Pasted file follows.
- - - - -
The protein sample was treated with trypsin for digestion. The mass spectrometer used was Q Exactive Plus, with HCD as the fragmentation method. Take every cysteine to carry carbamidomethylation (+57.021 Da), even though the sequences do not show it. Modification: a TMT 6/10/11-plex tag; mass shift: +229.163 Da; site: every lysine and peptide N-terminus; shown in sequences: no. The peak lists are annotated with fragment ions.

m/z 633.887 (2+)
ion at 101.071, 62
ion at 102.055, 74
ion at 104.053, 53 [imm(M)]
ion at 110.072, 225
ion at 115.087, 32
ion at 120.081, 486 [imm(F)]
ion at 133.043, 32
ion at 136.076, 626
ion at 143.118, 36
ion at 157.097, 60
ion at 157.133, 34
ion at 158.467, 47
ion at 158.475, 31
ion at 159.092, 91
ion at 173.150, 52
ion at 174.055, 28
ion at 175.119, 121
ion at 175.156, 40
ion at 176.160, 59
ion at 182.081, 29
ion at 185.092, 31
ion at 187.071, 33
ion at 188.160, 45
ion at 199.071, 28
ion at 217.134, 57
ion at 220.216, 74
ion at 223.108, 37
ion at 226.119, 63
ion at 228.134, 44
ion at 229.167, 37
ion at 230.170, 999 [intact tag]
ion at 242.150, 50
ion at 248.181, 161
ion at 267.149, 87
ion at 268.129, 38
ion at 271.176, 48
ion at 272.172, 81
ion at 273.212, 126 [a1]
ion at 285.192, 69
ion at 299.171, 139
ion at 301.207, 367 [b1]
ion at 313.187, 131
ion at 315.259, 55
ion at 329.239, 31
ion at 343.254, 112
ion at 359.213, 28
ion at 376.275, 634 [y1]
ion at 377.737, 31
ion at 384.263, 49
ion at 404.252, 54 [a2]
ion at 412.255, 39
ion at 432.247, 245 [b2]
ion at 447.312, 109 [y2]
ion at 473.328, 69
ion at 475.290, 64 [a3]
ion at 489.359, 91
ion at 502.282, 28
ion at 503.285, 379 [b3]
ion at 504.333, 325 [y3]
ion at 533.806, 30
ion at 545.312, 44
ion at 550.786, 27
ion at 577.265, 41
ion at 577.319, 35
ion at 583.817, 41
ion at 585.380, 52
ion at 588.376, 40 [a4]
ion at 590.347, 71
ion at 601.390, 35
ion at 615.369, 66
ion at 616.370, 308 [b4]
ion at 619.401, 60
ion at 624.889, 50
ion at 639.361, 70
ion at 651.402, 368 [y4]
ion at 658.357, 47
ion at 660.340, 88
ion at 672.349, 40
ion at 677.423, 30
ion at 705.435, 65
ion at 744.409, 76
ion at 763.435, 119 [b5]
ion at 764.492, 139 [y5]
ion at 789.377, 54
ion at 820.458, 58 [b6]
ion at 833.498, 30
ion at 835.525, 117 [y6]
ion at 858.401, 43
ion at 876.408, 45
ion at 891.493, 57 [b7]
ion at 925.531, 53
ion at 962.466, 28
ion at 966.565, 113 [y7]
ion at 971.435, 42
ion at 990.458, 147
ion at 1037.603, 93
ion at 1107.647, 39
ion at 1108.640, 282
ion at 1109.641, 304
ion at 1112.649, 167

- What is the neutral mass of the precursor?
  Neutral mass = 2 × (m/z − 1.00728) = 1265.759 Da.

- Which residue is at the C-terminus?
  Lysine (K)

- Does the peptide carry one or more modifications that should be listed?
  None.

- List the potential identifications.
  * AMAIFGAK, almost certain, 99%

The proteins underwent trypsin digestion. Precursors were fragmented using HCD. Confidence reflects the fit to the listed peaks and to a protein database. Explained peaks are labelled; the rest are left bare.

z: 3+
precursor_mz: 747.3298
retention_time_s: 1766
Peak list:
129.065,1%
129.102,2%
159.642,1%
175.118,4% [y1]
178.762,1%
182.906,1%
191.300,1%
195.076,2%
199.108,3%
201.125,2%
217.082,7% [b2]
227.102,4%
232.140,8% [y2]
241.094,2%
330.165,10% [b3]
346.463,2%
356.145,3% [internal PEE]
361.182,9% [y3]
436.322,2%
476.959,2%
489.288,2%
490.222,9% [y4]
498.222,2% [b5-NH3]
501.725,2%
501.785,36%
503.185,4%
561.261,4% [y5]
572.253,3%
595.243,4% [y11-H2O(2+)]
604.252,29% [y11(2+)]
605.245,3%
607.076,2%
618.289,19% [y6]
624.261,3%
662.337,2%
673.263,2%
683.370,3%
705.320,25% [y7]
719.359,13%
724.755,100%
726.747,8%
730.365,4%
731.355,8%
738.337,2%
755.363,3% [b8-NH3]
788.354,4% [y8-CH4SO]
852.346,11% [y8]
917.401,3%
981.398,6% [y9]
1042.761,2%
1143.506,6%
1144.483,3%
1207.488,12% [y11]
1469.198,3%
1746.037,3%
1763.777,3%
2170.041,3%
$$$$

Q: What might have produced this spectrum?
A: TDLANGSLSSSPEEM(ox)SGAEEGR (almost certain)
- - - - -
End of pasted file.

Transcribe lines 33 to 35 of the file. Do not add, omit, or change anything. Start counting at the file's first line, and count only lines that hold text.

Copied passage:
ion at 230.170, 999 [intact tag]
ion at 242.150, 50
ion at 248.181, 161